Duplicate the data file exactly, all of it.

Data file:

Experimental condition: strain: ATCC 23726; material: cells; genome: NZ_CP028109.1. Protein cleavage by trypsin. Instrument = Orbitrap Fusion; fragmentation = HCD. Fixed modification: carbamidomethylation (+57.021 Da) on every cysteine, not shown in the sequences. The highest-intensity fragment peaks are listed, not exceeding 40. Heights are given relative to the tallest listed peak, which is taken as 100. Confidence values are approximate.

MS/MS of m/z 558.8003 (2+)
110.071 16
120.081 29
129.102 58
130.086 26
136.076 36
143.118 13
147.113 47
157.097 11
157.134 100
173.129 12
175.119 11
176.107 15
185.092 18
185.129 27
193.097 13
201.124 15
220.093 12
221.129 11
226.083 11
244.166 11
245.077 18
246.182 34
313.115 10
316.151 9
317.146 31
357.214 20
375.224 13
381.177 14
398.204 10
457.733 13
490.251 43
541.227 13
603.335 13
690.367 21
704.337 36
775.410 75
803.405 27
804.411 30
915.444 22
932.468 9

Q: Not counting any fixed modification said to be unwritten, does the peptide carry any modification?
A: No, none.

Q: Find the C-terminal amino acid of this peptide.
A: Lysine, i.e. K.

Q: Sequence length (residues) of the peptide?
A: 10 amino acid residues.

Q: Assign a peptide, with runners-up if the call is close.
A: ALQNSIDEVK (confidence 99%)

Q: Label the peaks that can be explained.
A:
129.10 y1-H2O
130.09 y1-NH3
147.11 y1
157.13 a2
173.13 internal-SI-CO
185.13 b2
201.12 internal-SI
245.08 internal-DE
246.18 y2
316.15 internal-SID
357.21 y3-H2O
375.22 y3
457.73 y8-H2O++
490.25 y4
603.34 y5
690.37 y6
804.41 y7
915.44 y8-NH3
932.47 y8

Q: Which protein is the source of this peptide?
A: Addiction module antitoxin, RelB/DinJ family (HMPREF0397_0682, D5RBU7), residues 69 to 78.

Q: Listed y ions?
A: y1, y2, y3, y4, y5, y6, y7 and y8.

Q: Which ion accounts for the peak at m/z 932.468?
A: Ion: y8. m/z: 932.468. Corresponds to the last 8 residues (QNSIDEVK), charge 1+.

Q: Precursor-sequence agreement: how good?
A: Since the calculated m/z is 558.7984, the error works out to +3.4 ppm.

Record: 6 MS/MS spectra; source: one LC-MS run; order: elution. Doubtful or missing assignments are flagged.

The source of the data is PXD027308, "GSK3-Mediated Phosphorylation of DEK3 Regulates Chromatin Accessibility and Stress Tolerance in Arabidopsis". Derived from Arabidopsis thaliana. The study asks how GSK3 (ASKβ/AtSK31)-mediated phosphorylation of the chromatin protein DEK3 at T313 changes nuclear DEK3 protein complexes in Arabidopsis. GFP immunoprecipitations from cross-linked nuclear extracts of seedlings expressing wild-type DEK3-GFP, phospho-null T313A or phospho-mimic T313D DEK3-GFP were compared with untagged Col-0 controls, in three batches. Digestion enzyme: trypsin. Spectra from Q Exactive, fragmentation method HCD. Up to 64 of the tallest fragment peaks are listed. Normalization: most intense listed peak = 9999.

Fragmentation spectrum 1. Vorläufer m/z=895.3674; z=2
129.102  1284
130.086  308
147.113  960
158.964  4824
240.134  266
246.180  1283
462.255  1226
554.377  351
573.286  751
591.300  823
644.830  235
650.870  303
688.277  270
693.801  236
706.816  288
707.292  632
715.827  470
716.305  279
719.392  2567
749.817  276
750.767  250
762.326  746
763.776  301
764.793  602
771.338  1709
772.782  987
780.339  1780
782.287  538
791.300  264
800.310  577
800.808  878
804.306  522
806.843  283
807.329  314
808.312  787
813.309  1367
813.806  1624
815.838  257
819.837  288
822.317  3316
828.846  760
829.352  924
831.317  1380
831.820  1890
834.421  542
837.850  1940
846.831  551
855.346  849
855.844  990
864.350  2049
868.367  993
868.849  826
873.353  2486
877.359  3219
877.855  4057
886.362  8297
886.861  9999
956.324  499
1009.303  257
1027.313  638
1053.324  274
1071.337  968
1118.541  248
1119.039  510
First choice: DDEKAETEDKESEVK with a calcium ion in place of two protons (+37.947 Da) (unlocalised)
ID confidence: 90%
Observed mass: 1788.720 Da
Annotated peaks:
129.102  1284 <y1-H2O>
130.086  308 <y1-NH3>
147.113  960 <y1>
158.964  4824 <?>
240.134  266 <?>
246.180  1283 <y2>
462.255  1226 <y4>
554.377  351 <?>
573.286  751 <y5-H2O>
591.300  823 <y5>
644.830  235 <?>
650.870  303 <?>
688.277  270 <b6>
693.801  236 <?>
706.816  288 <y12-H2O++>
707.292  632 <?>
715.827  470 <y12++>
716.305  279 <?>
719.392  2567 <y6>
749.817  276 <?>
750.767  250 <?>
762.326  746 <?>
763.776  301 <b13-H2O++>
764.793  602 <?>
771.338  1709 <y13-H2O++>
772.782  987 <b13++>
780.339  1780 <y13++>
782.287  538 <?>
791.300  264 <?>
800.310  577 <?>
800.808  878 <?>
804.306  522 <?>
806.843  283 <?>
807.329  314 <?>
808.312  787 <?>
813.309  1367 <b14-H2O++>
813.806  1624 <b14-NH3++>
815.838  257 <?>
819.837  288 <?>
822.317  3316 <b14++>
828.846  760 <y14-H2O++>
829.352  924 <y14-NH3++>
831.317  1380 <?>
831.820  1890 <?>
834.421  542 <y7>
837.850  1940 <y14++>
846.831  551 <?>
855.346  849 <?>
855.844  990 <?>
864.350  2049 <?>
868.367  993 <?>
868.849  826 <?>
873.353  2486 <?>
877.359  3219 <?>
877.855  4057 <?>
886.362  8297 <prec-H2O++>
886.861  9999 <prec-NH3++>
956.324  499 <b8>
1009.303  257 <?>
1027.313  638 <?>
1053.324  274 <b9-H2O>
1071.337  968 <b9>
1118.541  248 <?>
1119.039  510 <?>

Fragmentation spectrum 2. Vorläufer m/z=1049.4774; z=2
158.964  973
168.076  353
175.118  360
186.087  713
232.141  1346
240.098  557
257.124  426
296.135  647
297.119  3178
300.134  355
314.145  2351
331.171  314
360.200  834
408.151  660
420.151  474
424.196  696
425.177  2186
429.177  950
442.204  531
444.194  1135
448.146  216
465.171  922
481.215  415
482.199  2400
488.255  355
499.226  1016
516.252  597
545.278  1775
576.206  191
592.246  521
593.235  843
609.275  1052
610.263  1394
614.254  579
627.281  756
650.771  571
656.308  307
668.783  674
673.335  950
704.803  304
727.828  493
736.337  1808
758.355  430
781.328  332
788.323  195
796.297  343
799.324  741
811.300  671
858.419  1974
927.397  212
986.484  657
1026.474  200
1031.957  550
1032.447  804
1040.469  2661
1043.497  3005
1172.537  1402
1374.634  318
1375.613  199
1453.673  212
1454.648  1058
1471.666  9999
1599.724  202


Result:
Experimental condition: strain: ATCC 23726; material: cells; genome: NZ_CP028109.1. Protein cleavage by trypsin. Instrument = Orbitrap Fusion; fragmentation = HCD. Fixed modification: carbamidomethylation (+57.021 Da) on every cysteine, not shown in the sequences. The highest-intensity fragment peaks are listed, not exceeding 40. Heights are given relative to the tallest listed peak, which is taken as 100. Confidence values are approximate.

MS/MS of m/z 558.8003 (2+)
110.071 16
120.081 29
129.102 58
130.086 26
136.076 36
143.118 13
147.113 47
157.097 11
157.134 100
173.129 12
175.119 11
176.107 15
185.092 18
185.129 27
193.097 13
201.124 15
220.093 12
221.129 11
226.083 11
244.166 11
245.077 18
246.182 34
313.115 10
316.151 9
317.146 31
357.214 20
375.224 13
381.177 14
398.204 10
457.733 13
490.251 43
541.227 13
603.335 13
690.367 21
704.337 36
775.410 75
803.405 27
804.411 30
915.444 22
932.468 9

Q: Not counting any fixed modification said to be unwritten, does the peptide carry any modification?
A: No, none.

Q: Find the C-terminal amino acid of this peptide.
A: Lysine, i.e. K.

Q: Sequence length (residues) of the peptide?
A: 10 amino acid residues.

Q: Assign a peptide, with runners-up if the call is close.
A: ALQNSIDEVK (confidence 99%)

Q: Label the peaks that can be explained.
A:
129.10 y1-H2O
130.09 y1-NH3
147.11 y1
157.13 a2
173.13 internal-SI-CO
185.13 b2
201.12 internal-SI
245.08 internal-DE
246.18 y2
316.15 internal-SID
357.21 y3-H2O
375.22 y3
457.73 y8-H2O++
490.25 y4
603.34 y5
690.37 y6
804.41 y7
915.44 y8-NH3
932.47 y8

Q: Which protein is the source of this peptide?
A: Addiction module antitoxin, RelB/DinJ family (HMPREF0397_0682, D5RBU7), residues 69 to 78.

Q: Listed y ions?
A: y1, y2, y3, y4, y5, y6, y7 and y8.

Q: Which ion accounts for the peak at m/z 932.468?
A: Ion: y8. m/z: 932.468. Corresponds to the last 8 residues (QNSIDEVK), charge 1+.

Q: Precursor-sequence agreement: how good?
A: Since the calculated m/z is 558.7984, the error works out to +3.4 ppm.

Record: 6 MS/MS spectra; source: one LC-MS run; order: elution. Doubtful or missing assignments are flagged.

The source of the data is PXD027308, "GSK3-Mediated Phosphorylation of DEK3 Regulates Chromatin Accessibility and Stress Tolerance in Arabidopsis". Derived from Arabidopsis thaliana. The study asks how GSK3 (ASKβ/AtSK31)-mediated phosphorylation of the chromatin protein DEK3 at T313 changes nuclear DEK3 protein complexes in Arabidopsis. GFP immunoprecipitations from cross-linked nuclear extracts of seedlings expressing wild-type DEK3-GFP, phospho-null T313A or phospho-mimic T313D DEK3-GFP were compared with untagged Col-0 controls, in three batches. Digestion enzyme: trypsin. Spectra from Q Exactive, fragmentation method HCD. Up to 64 of the tallest fragment peaks are listed. Normalization: most intense listed peak = 9999.

Fragmentation spectrum 1. Vorläufer m/z=895.3674; z=2
129.102  1284
130.086  308
147.113  960
158.964  4824
240.134  266
246.180  1283
462.255  1226
554.377  351
573.286  751
591.300  823
644.830  235
650.870  303
688.277  270
693.801  236
706.816  288
707.292  632
715.827  470
716.305  279
719.392  2567
749.817  276
750.767  250
762.326  746
763.776  301
764.793  602
771.338  1709
772.782  987
780.339  1780
782.287  538
791.300  264
800.310  577
800.808  878
804.306  522
806.843  283
807.329  314
808.312  787
813.309  1367
813.806  1624
815.838  257
819.837  288
822.317  3316
828.846  760
829.352  924
831.317  1380
831.820  1890
834.421  542
837.850  1940
846.831  551
855.346  849
855.844  990
864.350  2049
868.367  993
868.849  826
873.353  2486
877.359  3219
877.855  4057
886.362  8297
886.861  9999
956.324  499
1009.303  257
1027.313  638
1053.324  274
1071.337  968
1118.541  248
1119.039  510
First choice: DDEKAETEDKESEVK with a calcium ion in place of two protons (+37.947 Da) (unlocalised)
ID confidence: 90%
Observed mass: 1788.720 Da
Annotated peaks:
129.102  1284 <y1-H2O>
130.086  308 <y1-NH3>
147.113  960 <y1>
158.964  4824 <?>
240.134  266 <?>
246.180  1283 <y2>
462.255  1226 <y4>
554.377  351 <?>
573.286  751 <y5-H2O>
591.300  823 <y5>
644.830  235 <?>
650.870  303 <?>
688.277  270 <b6>
693.801  236 <?>
706.816  288 <y12-H2O++>
707.292  632 <?>
715.827  470 <y12++>
716.305  279 <?>
719.392  2567 <y6>
749.817  276 <?>
750.767  250 <?>
762.326  746 <?>
763.776  301 <b13-H2O++>
764.793  602 <?>
771.338  1709 <y13-H2O++>
772.782  987 <b13++>
780.339  1780 <y13++>
782.287  538 <?>
791.300  264 <?>
800.310  577 <?>
800.808  878 <?>
804.306  522 <?>
806.843  283 <?>
807.329  314 <?>
808.312  787 <?>
813.309  1367 <b14-H2O++>
813.806  1624 <b14-NH3++>
815.838  257 <?>
819.837  288 <?>
822.317  3316 <b14++>
828.846  760 <y14-H2O++>
829.352  924 <y14-NH3++>
831.317  1380 <?>
831.820  1890 <?>
834.421  542 <y7>
837.850  1940 <y14++>
846.831  551 <?>
855.346  849 <?>
855.844  990 <?>
864.350  2049 <?>
868.367  993 <?>
868.849  826 <?>
873.353  2486 <?>
877.359  3219 <?>
877.855  4057 <?>
886.362  8297 <prec-H2O++>
886.861  9999 <prec-NH3++>
956.324  499 <b8>
1009.303  257 <?>
1027.313  638 <?>
1053.324  274 <b9-H2O>
1071.337  968 <b9>
1118.541  248 <?>
1119.039  510 <?>

Fragmentation spectrum 2. Vorläufer m/z=1049.4774; z=2
158.964  973
168.076  353
175.118  360
186.087  713
232.141  1346
240.098  557
257.124  426
296.135  647
297.119  3178
300.134  355
314.145  2351
331.171  314
360.200  834
408.151  660
420.151  474
424.196  696
425.177  2186
429.177  950
442.204  531
444.194  1135
448.146  216
465.171  922
481.215  415
482.199  2400
488.255  355
499.226  1016
516.252  597
545.278  1775
576.206  191
592.246  521
593.235  843
609.275  1052
610.263  1394
614.254  579
627.281  756
650.771  571
656.308  307
668.783  674
673.335  950
704.803  304
727.828  493
736.337  1808
758.355  430
781.328  332
788.323  195
796.297  343
799.324  741
811.300  671
858.419  1974
927.397  212
986.484  657
1026.474  200
1031.957  550
1032.447  804
1040.469  2661
1043.497  3005
1172.537  1402
1374.634  318
1375.613  199
1453.673  212
1454.648  1058
1471.666  9999
1599.724  202